The anchoring heuristic is evident when house shopping. The asking price acts as an anchor, which your heuristic systems use as a starting point – in negotiations you will inevitably be pulled towards the asking price, even if you logically know the asking price is out of whack. The eerie thing is that our heuristics are influenced by the anchoring effects of information not even related to the question at hand! What this means is that if Ben Bernanke (chairman of the US Federal Reserve) is going up the elevator, and glances at the displayed number 25 when he reaches his floor, then an hour or two later when he is setting the federal funds rate, he will tend to be pulled towards a rate of 0.25%. It is hard to believe but this effect has been conclusively proven over and over by a broad range of studies. The anchoring effect doesn’t have to be numerical, it could also be emotional – you may be more likely than normal to recommend a risky well location because of the residual positive / optimistic mood created by an enjoyable coffee break with co-workers earlier in the morning.

Fig. 01

It is critical to note that usually System 1 gives us the best possible quick decision under the circumstances, and it is remarkable how robust and reliable it is. But the world today is complex and full of situations that demand more System 2 than System 1 (e.g. trying to figure out your laptop’s new OS, getting from Prague to Krakow without a GPS, or predicting porosity from seismic), certainly more so than during the eons of hunting and gathering that honed our heuristic systems. As geophysicists whose stock in trade is, simply put, System 2 thinking, we should educate ourselves on how our natural inclination towards reliance on System 1 heuristics can compromise our System 2 abilities.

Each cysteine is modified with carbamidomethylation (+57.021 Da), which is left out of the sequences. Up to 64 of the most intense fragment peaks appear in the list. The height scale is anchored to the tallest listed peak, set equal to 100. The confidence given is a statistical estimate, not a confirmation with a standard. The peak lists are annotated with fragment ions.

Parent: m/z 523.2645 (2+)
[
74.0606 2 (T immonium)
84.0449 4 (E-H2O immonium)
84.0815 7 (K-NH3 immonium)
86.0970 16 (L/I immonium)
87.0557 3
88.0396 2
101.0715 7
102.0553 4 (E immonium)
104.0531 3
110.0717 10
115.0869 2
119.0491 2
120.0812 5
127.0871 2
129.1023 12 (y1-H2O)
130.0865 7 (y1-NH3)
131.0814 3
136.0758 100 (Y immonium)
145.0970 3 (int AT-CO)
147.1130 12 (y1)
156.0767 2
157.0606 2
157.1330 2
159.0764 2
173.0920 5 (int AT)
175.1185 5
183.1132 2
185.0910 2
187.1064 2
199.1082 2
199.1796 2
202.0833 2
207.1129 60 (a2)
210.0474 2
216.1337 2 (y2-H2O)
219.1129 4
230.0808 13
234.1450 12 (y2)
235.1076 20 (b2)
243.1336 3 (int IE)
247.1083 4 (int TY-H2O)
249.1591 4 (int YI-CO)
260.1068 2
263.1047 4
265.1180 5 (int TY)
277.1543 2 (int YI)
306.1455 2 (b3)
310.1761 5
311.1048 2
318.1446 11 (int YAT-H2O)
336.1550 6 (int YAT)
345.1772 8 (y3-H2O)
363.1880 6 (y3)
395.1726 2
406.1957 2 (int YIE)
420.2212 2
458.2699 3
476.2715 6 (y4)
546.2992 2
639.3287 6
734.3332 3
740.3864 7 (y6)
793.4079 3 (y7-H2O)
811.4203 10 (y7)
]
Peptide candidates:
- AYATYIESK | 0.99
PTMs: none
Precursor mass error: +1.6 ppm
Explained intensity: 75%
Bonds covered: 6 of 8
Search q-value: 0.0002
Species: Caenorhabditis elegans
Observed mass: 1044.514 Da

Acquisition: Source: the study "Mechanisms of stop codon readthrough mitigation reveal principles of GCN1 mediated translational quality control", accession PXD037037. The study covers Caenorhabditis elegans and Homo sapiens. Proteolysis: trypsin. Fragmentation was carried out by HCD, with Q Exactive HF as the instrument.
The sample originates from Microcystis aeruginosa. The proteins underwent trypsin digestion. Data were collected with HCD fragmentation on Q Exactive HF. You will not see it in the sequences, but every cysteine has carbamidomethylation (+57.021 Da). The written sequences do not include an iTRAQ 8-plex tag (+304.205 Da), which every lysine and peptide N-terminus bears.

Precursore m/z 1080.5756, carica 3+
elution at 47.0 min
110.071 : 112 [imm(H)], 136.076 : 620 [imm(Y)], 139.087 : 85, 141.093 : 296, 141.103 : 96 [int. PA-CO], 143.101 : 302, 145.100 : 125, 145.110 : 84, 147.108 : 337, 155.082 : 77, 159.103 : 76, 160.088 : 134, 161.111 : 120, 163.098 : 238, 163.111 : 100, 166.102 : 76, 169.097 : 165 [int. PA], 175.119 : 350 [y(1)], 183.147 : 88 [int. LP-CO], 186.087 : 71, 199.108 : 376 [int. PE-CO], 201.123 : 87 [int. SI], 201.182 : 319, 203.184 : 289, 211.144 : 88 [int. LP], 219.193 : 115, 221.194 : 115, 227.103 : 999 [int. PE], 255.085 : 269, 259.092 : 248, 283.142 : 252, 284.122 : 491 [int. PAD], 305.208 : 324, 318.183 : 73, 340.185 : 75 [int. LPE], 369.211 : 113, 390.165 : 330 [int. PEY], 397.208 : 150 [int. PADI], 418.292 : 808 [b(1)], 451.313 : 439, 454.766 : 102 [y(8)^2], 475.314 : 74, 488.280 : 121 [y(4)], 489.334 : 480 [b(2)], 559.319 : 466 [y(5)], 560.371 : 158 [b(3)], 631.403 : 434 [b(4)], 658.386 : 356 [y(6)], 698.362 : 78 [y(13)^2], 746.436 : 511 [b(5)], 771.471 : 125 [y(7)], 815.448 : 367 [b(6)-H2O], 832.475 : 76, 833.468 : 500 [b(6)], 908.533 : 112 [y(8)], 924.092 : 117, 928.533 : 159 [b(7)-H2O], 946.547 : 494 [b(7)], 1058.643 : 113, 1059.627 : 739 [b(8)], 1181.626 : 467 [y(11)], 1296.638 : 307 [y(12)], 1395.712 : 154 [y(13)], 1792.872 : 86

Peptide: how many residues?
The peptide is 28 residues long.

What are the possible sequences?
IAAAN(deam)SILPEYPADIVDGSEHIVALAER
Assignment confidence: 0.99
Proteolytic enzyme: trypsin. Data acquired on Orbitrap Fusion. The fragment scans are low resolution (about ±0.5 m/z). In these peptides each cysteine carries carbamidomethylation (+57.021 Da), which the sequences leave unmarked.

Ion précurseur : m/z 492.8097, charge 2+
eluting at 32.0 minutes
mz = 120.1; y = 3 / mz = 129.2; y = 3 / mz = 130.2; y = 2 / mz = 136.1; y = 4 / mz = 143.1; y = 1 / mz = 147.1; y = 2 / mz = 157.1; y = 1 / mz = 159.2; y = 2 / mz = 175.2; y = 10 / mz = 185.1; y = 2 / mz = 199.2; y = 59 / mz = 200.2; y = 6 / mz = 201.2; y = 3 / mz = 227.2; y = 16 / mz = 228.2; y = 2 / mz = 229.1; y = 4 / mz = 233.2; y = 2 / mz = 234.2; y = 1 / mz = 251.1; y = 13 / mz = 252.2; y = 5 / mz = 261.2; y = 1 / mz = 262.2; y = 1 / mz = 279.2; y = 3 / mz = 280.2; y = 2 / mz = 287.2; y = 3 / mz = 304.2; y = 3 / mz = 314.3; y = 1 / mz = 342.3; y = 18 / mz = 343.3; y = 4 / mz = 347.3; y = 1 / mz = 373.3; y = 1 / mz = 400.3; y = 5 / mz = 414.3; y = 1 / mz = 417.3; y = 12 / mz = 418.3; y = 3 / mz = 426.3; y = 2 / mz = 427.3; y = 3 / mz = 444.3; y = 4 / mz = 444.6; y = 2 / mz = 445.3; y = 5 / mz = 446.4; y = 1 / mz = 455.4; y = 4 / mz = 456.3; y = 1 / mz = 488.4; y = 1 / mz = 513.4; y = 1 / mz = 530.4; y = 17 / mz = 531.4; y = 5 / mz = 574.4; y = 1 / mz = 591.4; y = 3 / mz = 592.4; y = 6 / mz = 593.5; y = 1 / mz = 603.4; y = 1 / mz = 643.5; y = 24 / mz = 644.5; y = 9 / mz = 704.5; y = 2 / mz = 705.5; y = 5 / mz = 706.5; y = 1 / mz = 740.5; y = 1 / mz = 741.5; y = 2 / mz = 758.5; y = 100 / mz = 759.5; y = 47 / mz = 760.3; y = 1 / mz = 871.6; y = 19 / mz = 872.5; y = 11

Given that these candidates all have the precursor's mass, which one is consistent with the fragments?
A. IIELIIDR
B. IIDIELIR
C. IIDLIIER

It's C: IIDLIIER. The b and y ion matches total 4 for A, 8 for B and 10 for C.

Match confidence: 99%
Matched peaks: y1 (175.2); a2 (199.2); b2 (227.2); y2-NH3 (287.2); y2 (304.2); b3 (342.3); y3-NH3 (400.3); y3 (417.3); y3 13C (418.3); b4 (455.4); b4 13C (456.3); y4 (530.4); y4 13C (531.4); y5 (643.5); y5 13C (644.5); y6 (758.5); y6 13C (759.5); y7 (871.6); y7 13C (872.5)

Real life is a complex landscape in a cognitive sense, and our little brains are constantly combining several heuristics at once to make sense of it all. Current public debates concerning the oil and gas industry are perfect examples to demonstrate this. A person will develop an opinion on whether they are for or against oil sands development, or fracking. These are complex issues which would require in-depth analysis of the many pros and cons to develop a truly informed opinion. The very basic substitution heuristic employed in these situations is to subconsciously replace to complex question with an easier one. Instead of using System 2 logic to figure out their stance, a person’s heuristics will instantaneously ask, “How do I feel emotionally about ducks dying in a toxic, black tailings pond?” Bingo, easy answer – “Terrible! I am against oil sands development.”

The affect heuristic helps simplify things by relying on pre-formed opinions – likes, dislikes, political allegiances, tribal connections and all the other sources of bias. The affect heuristic exaggerates the pluses related to things aligned with our biases, and minimises the negatives. So a conservative Albertan employed by the oil industry will tend to magnify the benefits of fracking while discounting the costs, even to the point of being unable to absorb factual data on the matter. Conversely, a person in rural Ontario with a love of the outdoors will do the exact opposite – exaggerate the costs of fracking and minimise the benefits.

A third heuristic that comes into play is availability. In the presence of vague, difficult to understand, or conflicting information, the availability heuristic pushes us to rely heavily on more easily available information, and what that means in practical terms is information that is more recent, has a larger emotional impact, or any other characteristics that will cause it to stick out more in the mental memory banks.